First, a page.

There are many messages out there about what counselling is, some of which are not my own personal experience. I hear clients saying that before they started working with me that they had a very different understanding of what the experience was going to be like. Sometimes this can be due to a previous counselling experience that didn’t work out that well. Others have learned from TV and film where counsellors are depicted a certain way, or heard friends, family and colleagues tell them about their negative experiences. All this can be really off putting when we consider how difficult it is to show up to therapy in the first place to ask for help!
So here is a little bit of information which may help...
Before starting the counselling relationship it is worth speaking with the counsellor for an introductory session where you can decide whether they would be a good fit for you. Many people see a counsellor just one time and because the experience wasn’t good they never go back. There are a number of reasons why this may be the case. The first session can feel a little strange as it may bring up feelings that have been suppressed for a long time. The process can also take a while to adjust to as unlike other relationships the focus is on the client and this can often feel one sided and strange. As the focus is on the client this can often feel like pressure, especially for someone who isn’t used to sharing their feelings with another person. Your therapist can help you navigate your way through this experience and it is ok to ask that they explain things, or slow down when things feel confusing. It is also common that like any relationship, your relationship with your therapist takes some time to become familiar. I have been told on many occasions that someone feels that they worked with a bad counsellor. Whilst I am sure there are some who are not meant for the role, it is also likely that there is something that just doesn’t work in the relationship between you and the counsellor. Counsellors are taught as part of our training (along with ethical guidelines from our governing bodies) to see the signs that we may not be the right fit for a client and will often suggest a referral. If this doesn’t happen however and the relationship doesn’t feel like a good fit, listen to what your instincts are telling you as it may be that working with someone else could be a better option.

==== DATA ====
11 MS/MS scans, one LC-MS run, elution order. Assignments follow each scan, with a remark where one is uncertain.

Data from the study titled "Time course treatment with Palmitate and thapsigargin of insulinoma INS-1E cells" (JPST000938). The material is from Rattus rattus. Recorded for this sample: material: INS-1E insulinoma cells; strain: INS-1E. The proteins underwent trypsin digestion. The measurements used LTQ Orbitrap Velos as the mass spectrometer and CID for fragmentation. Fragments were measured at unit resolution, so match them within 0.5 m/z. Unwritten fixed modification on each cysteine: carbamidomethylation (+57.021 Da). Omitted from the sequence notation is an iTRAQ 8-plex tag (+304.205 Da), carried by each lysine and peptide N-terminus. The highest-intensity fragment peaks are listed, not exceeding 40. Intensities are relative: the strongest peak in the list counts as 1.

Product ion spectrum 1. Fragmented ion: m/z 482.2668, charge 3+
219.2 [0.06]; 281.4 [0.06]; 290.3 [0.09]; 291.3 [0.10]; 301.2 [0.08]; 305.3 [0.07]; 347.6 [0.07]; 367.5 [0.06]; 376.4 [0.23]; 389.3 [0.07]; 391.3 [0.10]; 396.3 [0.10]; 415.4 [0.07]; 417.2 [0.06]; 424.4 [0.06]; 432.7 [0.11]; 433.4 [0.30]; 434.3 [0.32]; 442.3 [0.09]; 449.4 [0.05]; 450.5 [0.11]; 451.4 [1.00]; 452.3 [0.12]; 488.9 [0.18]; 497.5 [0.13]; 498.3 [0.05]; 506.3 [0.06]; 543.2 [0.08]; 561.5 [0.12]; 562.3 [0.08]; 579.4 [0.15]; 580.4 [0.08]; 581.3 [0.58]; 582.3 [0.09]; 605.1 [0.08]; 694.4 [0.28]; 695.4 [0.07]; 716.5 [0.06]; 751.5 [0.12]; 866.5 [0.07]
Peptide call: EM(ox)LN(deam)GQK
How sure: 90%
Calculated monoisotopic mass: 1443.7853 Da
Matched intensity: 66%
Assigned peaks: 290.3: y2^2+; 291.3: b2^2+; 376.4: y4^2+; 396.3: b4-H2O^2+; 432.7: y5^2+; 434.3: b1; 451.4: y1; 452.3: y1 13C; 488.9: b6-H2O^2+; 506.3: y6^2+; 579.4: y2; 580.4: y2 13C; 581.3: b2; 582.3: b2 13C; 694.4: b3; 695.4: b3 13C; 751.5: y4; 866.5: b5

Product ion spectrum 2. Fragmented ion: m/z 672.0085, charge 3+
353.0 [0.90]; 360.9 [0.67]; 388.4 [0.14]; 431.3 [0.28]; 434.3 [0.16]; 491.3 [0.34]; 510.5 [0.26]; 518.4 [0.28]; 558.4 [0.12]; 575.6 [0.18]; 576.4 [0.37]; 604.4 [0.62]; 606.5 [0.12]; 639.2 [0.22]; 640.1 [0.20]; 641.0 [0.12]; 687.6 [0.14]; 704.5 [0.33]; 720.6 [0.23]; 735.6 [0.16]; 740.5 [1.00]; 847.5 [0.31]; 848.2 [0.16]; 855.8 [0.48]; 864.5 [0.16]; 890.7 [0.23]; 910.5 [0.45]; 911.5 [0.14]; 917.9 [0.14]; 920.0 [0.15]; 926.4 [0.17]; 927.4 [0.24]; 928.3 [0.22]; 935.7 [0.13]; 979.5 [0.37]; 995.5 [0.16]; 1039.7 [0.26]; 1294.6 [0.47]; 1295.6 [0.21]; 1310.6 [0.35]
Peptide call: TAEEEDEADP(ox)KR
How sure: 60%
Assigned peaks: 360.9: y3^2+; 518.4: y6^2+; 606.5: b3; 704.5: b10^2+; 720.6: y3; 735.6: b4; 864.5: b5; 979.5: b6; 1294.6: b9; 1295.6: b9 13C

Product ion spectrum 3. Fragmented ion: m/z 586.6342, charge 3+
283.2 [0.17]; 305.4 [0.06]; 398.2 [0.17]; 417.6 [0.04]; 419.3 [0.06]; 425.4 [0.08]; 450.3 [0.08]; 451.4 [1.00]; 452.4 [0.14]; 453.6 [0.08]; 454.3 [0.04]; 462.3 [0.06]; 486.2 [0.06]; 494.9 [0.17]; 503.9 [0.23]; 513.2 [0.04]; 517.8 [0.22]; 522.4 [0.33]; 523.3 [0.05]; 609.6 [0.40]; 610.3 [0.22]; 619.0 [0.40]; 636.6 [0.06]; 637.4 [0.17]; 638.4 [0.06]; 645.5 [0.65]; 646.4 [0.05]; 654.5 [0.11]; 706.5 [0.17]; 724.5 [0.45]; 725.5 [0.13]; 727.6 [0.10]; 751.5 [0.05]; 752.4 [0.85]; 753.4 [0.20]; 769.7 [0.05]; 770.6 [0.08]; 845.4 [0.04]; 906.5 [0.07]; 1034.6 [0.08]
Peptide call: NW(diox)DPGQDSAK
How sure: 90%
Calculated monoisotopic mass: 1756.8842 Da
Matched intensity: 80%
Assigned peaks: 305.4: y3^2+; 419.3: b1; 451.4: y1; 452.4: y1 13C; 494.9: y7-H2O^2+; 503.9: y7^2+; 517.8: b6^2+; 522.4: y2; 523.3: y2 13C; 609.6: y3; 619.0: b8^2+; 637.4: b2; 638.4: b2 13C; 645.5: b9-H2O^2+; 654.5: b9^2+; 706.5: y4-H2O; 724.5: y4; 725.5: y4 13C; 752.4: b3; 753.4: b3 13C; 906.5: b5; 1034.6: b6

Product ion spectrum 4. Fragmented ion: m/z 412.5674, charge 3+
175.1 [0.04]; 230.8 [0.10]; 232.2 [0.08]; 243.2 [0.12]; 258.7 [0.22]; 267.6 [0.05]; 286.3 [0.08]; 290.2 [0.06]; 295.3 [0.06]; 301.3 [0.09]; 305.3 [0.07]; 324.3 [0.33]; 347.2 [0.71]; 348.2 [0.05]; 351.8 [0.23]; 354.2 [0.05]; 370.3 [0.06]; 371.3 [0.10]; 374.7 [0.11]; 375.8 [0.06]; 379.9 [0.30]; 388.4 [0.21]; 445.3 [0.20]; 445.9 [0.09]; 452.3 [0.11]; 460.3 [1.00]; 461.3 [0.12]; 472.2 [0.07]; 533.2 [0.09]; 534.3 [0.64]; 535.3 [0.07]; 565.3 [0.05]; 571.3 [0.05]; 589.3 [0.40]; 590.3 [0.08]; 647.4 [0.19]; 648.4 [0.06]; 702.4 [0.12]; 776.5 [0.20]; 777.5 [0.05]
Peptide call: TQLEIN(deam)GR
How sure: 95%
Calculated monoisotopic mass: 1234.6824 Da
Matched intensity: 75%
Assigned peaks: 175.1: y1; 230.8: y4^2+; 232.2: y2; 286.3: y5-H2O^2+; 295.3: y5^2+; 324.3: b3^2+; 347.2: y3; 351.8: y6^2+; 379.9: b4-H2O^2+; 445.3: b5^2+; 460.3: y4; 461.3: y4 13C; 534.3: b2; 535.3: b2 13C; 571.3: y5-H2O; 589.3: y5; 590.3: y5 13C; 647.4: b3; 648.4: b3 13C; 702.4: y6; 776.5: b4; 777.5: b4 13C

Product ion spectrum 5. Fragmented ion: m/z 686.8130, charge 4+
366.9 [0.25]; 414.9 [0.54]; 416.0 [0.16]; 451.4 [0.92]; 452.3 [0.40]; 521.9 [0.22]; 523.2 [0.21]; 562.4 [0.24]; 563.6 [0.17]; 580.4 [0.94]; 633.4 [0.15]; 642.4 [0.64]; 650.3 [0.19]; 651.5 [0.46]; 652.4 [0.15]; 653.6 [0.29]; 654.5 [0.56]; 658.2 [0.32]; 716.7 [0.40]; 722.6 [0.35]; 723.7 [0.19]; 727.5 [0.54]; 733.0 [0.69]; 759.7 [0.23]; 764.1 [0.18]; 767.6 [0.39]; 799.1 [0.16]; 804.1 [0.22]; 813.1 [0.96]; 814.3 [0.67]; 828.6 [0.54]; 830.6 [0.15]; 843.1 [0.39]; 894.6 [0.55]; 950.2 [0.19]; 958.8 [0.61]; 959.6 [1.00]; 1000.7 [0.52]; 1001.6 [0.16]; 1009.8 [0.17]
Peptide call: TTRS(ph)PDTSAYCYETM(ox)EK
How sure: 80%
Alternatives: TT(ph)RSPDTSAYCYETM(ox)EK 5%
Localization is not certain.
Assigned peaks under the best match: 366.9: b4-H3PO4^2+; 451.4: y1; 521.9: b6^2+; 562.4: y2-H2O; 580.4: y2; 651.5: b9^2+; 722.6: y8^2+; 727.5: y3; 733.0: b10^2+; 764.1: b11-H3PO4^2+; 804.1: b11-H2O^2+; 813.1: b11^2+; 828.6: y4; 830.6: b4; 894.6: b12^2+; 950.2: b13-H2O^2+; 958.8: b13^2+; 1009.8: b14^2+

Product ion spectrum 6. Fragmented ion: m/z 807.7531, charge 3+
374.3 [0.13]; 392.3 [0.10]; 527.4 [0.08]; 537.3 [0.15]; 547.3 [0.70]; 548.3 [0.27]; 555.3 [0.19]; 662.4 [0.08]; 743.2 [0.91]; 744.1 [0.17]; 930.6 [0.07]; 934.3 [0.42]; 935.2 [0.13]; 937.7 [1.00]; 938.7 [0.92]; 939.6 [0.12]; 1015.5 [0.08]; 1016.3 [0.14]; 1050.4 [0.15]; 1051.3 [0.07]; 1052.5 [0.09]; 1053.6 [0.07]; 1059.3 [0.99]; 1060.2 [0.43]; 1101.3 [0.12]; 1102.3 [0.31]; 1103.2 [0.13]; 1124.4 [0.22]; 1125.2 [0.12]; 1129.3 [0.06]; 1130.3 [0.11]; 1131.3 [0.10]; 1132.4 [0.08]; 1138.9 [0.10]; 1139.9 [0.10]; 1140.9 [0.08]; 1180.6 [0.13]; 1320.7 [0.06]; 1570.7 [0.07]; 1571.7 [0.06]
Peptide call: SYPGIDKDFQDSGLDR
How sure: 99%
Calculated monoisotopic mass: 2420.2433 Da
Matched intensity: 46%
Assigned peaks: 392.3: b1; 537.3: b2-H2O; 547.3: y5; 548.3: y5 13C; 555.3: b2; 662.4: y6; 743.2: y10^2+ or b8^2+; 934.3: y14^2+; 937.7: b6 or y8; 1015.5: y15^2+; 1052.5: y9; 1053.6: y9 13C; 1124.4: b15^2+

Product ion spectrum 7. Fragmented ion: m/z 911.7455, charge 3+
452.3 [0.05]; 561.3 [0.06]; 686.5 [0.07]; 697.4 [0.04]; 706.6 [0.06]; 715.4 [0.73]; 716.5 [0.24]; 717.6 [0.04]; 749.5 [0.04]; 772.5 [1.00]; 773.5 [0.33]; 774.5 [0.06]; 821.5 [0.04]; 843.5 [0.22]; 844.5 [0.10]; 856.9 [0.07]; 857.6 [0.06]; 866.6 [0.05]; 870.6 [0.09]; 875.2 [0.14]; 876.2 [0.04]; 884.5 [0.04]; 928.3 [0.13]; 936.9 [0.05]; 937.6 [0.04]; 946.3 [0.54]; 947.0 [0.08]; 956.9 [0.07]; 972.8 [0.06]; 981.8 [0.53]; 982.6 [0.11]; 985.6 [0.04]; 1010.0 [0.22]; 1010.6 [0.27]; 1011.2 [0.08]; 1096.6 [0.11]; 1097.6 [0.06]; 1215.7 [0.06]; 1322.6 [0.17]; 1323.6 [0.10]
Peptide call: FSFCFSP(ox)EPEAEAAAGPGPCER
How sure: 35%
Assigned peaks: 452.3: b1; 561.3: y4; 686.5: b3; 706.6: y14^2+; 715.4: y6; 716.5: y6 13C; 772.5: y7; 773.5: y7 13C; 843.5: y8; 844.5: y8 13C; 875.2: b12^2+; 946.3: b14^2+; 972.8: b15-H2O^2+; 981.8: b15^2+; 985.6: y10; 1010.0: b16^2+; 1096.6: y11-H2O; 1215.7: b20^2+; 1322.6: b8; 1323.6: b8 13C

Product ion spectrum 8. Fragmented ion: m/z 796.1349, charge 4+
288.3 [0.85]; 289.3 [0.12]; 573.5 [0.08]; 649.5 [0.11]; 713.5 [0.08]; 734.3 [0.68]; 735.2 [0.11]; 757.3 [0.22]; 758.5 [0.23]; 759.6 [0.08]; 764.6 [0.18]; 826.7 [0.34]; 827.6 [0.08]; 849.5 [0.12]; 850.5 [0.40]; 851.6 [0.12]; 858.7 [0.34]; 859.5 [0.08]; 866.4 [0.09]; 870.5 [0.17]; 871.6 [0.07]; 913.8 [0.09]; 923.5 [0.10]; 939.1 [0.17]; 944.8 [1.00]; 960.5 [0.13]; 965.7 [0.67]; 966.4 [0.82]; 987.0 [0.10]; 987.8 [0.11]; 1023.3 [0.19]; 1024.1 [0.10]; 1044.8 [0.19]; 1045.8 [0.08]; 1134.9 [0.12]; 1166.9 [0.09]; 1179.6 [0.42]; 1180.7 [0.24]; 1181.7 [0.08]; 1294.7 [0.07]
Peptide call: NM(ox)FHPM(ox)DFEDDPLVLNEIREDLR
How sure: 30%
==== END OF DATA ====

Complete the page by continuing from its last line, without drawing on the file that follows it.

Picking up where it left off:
At MxN we work in a client lead, trauma informed way to provide what each person hopes to gain from their therapeutic journey. We see each person’s life as a whole piece of the puzzle and any behavioral responses as a reaction to something that isn’t working for that person. By working with one of our counsellors it is possible to take a look at your life and work out how to change what is happening for you.
We have both qualified, experienced counsellors and practicum students working with us and so there is a lot of knowledge that we work with to help you on your therapeutic journey.
We look forward to hearing from you and working with you on your journey.